Huky 500T vs BC-1

Discuss roast levels and profiles for espresso, equipment for roasting coffee.

Postby fzman » Nov 03, 2017, 3:40 pm

I ask this with all sincerity, but why would anyone by the Huky w/ extras for $2400-ish when you can get a BC-1 for $2900-ish? Seems like the BC-1 is way less kludgy.. Antying else comparable? Bullet, e.g.?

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Postby trumz » Nov 03, 2017, 4:21 pm

The Huky 500T is less then half the price of the BC1. Not 2400$.


Postby SJM » Nov 03, 2017, 4:24 pm

And the Bullet is an electric roaster....
No comparison to be made there.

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Postby hankua » Nov 03, 2017, 4:25 pm

If you can swing a BC-1 then it's a no brainer, but it was originally a 300g machine (BC-300); thus the smaller drum.
To save money on a Huky, just order the base unit and stove; and change out the ET for a thermocouple.


Postby SJM » Nov 03, 2017, 4:32 pm

Oh yeah, one more thing.
You call it the 'kludge factor', and I get that, but it's that same modularity that makes the HUKY workable for someone who can take its parts apart and move it around easily. The next rung up on the gas roasters are all too big and too heavy to be comfortable for some (me....). Some people even use their HUKYs on their kitchen ranges.

You say kludge?
I say modular..... 8)


Postby fzman » Nov 03, 2017, 7:05 pm

I was trying to post while at work, and did not include lots of my info. I've been using a Gene Cafe for years, and would like something that has a biit more capacity, per batch. I have already been doing 320 gram charges in it. I would get a Behmor, but it is not clear to me that it really can do 1 lb, and may not be enough of an upgrade, if at all. Likewise, the Hottops do not do big enough batches for me.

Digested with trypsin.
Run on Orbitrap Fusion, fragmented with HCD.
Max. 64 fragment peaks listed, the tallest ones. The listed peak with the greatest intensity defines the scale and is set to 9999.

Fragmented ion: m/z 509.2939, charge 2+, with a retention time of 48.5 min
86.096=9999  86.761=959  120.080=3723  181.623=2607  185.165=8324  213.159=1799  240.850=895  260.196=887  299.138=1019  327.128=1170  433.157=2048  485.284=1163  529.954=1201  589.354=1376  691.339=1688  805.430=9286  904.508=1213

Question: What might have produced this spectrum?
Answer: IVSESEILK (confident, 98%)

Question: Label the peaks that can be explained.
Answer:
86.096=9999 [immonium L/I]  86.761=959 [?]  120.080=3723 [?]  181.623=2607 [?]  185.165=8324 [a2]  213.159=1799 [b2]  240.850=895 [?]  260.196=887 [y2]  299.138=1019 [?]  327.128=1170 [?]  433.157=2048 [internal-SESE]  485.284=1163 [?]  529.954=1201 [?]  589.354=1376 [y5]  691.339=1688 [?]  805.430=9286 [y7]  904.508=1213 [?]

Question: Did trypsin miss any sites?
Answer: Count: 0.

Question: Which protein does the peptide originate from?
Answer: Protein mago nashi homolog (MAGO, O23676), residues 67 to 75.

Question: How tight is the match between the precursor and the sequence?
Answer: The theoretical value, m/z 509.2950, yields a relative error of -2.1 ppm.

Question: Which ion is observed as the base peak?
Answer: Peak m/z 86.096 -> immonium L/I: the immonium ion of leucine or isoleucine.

The Huky and its ilk seem to need a camp stove, so to speak, to work, and propane tanks, venting, and buying extra bits for convenience/ergonomics.....

The BC-1 looks more like a manufactured product, and less "modular". I have a place to put it, where it would not have to be moved around, but I also would like to have something somewhat simple, like just shoving a dryer vent hose out the window, like I do with the Gene....

I am thinking that the Bullet R! is looking more appealing to me, as no gas is required. Perhaps I expect too much, and am not being realistic...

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Postby cerone » Nov 03, 2017, 7:21 pm

I paid $1610 for my huky 500T including shipping and all the extra factory parts (2 fans, 2 trays, 2 funnels, etc). Then maybe $150 more for phidget/variac.

Not sure how you got to $2400. I pretty much bought it all and was well under $2k.


Postby SJM » Nov 03, 2017, 7:22 pm

I am thinking that the Bullet R! is looking more appealing to me, as no gas is required

Well good.
You got that figured out.
If you want an electric roaster, neither the HUKY or the BC-1 is gonna do it for you. :(


Postby edtbjon » Nov 04, 2017, 11:23 am